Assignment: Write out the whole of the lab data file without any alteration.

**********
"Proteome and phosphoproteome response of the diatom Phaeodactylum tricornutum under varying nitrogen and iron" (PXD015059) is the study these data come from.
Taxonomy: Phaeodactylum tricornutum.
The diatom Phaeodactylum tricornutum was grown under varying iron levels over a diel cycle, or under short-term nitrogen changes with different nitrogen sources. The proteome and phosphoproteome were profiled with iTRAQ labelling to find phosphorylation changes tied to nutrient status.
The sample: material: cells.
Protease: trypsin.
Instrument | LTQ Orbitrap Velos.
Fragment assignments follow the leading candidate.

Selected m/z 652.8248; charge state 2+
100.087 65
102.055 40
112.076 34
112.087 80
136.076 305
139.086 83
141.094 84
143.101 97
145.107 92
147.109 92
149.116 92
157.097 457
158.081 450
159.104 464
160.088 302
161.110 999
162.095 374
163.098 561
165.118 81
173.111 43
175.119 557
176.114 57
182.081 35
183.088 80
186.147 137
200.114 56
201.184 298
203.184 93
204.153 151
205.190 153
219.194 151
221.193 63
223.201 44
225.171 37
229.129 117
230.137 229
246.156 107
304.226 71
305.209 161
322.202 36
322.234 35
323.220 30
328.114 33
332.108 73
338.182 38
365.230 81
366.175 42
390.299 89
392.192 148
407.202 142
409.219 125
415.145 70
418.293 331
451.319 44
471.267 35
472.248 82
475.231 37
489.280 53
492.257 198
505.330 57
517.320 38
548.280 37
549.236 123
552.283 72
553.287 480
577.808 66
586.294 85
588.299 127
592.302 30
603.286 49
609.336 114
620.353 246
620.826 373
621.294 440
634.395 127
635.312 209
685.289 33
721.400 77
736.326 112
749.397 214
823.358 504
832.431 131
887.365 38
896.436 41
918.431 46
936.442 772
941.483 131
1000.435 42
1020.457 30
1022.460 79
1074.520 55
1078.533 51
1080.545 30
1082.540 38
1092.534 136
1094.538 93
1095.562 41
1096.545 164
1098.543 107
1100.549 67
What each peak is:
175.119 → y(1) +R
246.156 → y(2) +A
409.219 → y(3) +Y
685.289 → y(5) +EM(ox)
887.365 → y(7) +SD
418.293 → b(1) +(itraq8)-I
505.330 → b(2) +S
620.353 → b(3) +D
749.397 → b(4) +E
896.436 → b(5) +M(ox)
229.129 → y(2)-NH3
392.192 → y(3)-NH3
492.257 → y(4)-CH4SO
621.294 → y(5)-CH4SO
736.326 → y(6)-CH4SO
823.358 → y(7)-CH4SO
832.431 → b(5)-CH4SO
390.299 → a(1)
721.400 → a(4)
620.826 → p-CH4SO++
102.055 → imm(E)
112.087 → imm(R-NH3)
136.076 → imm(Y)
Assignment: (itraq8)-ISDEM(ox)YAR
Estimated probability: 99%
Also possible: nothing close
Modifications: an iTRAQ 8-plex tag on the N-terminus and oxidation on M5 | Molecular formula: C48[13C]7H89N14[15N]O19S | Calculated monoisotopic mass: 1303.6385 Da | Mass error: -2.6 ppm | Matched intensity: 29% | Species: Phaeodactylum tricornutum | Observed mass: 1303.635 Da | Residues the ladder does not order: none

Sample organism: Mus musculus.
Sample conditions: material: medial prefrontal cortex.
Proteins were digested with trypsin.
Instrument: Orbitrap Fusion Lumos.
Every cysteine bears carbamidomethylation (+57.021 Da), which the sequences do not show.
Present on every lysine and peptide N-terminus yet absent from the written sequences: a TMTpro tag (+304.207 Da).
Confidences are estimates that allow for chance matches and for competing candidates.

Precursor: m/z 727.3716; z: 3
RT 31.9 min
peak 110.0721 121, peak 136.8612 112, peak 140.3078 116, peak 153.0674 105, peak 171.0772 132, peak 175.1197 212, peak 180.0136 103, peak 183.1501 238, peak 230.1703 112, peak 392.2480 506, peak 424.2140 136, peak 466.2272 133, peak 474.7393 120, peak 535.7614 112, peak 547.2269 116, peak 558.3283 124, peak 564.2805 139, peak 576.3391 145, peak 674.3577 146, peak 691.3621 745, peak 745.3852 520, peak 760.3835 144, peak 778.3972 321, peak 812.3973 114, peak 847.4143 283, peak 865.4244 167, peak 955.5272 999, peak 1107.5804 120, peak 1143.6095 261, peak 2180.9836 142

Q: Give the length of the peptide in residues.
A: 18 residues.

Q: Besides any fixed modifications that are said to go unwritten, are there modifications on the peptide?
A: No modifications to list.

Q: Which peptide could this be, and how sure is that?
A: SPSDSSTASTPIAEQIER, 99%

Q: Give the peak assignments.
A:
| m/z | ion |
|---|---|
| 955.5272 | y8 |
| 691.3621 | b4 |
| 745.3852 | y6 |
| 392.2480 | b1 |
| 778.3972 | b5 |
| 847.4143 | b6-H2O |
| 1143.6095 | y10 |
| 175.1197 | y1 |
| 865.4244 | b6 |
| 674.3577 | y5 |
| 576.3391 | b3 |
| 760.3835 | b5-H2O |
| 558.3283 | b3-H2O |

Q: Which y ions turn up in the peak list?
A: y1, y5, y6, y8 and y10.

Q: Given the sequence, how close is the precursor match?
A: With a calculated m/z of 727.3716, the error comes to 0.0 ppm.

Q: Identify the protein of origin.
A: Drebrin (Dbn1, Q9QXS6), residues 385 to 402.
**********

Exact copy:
"Proteome and phosphoproteome response of the diatom Phaeodactylum tricornutum under varying nitrogen and iron" (PXD015059) is the study these data come from.
Taxonomy: Phaeodactylum tricornutum.
The diatom Phaeodactylum tricornutum was grown under varying iron levels over a diel cycle, or under short-term nitrogen changes with different nitrogen sources. The proteome and phosphoproteome were profiled with iTRAQ labelling to find phosphorylation changes tied to nutrient status.
The sample: material: cells.
Protease: trypsin.
Instrument | LTQ Orbitrap Velos.
Fragment assignments follow the leading candidate.

Selected m/z 652.8248; charge state 2+
100.087 65
102.055 40
112.076 34
112.087 80
136.076 305
139.086 83
141.094 84
143.101 97
145.107 92
147.109 92
149.116 92
157.097 457
158.081 450
159.104 464
160.088 302
161.110 999
162.095 374
163.098 561
165.118 81
173.111 43
175.119 557
176.114 57
182.081 35
183.088 80
186.147 137
200.114 56
201.184 298
203.184 93
204.153 151
205.190 153
219.194 151
221.193 63
223.201 44
225.171 37
229.129 117
230.137 229
246.156 107
304.226 71
305.209 161
322.202 36
322.234 35
323.220 30
328.114 33
332.108 73
338.182 38
365.230 81
366.175 42
390.299 89
392.192 148
407.202 142
409.219 125
415.145 70
418.293 331
451.319 44
471.267 35
472.248 82
475.231 37
489.280 53
492.257 198
505.330 57
517.320 38
548.280 37
549.236 123
552.283 72
553.287 480
577.808 66
586.294 85
588.299 127
592.302 30
603.286 49
609.336 114
620.353 246
620.826 373
621.294 440
634.395 127
635.312 209
685.289 33
721.400 77
736.326 112
749.397 214
823.358 504
832.431 131
887.365 38
896.436 41
918.431 46
936.442 772
941.483 131
1000.435 42
1020.457 30
1022.460 79
1074.520 55
1078.533 51
1080.545 30
1082.540 38
1092.534 136
1094.538 93
1095.562 41
1096.545 164
1098.543 107
1100.549 67
What each peak is:
175.119 → y(1) +R
246.156 → y(2) +A
409.219 → y(3) +Y
685.289 → y(5) +EM(ox)
887.365 → y(7) +SD
418.293 → b(1) +(itraq8)-I
505.330 → b(2) +S
620.353 → b(3) +D
749.397 → b(4) +E
896.436 → b(5) +M(ox)
229.129 → y(2)-NH3
392.192 → y(3)-NH3
492.257 → y(4)-CH4SO
621.294 → y(5)-CH4SO
736.326 → y(6)-CH4SO
823.358 → y(7)-CH4SO
832.431 → b(5)-CH4SO
390.299 → a(1)
721.400 → a(4)
620.826 → p-CH4SO++
102.055 → imm(E)
112.087 → imm(R-NH3)
136.076 → imm(Y)
Assignment: (itraq8)-ISDEM(ox)YAR
Estimated probability: 99%
Also possible: nothing close
Modifications: an iTRAQ 8-plex tag on the N-terminus and oxidation on M5 | Molecular formula: C48[13C]7H89N14[15N]O19S | Calculated monoisotopic mass: 1303.6385 Da | Mass error: -2.6 ppm | Matched intensity: 29% | Species: Phaeodactylum tricornutum | Observed mass: 1303.635 Da | Residues the ladder does not order: none

Sample organism: Mus musculus.
Sample conditions: material: medial prefrontal cortex.
Proteins were digested with trypsin.
Instrument: Orbitrap Fusion Lumos.
Every cysteine bears carbamidomethylation (+57.021 Da), which the sequences do not show.
Present on every lysine and peptide N-terminus yet absent from the written sequences: a TMTpro tag (+304.207 Da).
Confidences are estimates that allow for chance matches and for competing candidates.

Precursor: m/z 727.3716; z: 3
RT 31.9 min
peak 110.0721 121, peak 136.8612 112, peak 140.3078 116, peak 153.0674 105, peak 171.0772 132, peak 175.1197 212, peak 180.0136 103, peak 183.1501 238, peak 230.1703 112, peak 392.2480 506, peak 424.2140 136, peak 466.2272 133, peak 474.7393 120, peak 535.7614 112, peak 547.2269 116, peak 558.3283 124, peak 564.2805 139, peak 576.3391 145, peak 674.3577 146, peak 691.3621 745, peak 745.3852 520, peak 760.3835 144, peak 778.3972 321, peak 812.3973 114, peak 847.4143 283, peak 865.4244 167, peak 955.5272 999, peak 1107.5804 120, peak 1143.6095 261, peak 2180.9836 142

Q: Give the length of the peptide in residues.
A: 18 residues.

Q: Besides any fixed modifications that are said to go unwritten, are there modifications on the peptide?
A: No modifications to list.

Q: Which peptide could this be, and how sure is that?
A: SPSDSSTASTPIAEQIER, 99%

Q: Give the peak assignments.
A:
| m/z | ion |
|---|---|
| 955.5272 | y8 |
| 691.3621 | b4 |
| 745.3852 | y6 |
| 392.2480 | b1 |
| 778.3972 | b5 |
| 847.4143 | b6-H2O |
| 1143.6095 | y10 |
| 175.1197 | y1 |
| 865.4244 | b6 |
| 674.3577 | y5 |
| 576.3391 | b3 |
| 760.3835 | b5-H2O |
| 558.3283 | b3-H2O |

Q: Which y ions turn up in the peak list?
A: y1, y5, y6, y8 and y10.

Q: Given the sequence, how close is the precursor match?
A: With a calculated m/z of 727.3716, the error comes to 0.0 ppm.

Q: Identify the protein of origin.
A: Drebrin (Dbn1, Q9QXS6), residues 385 to 402.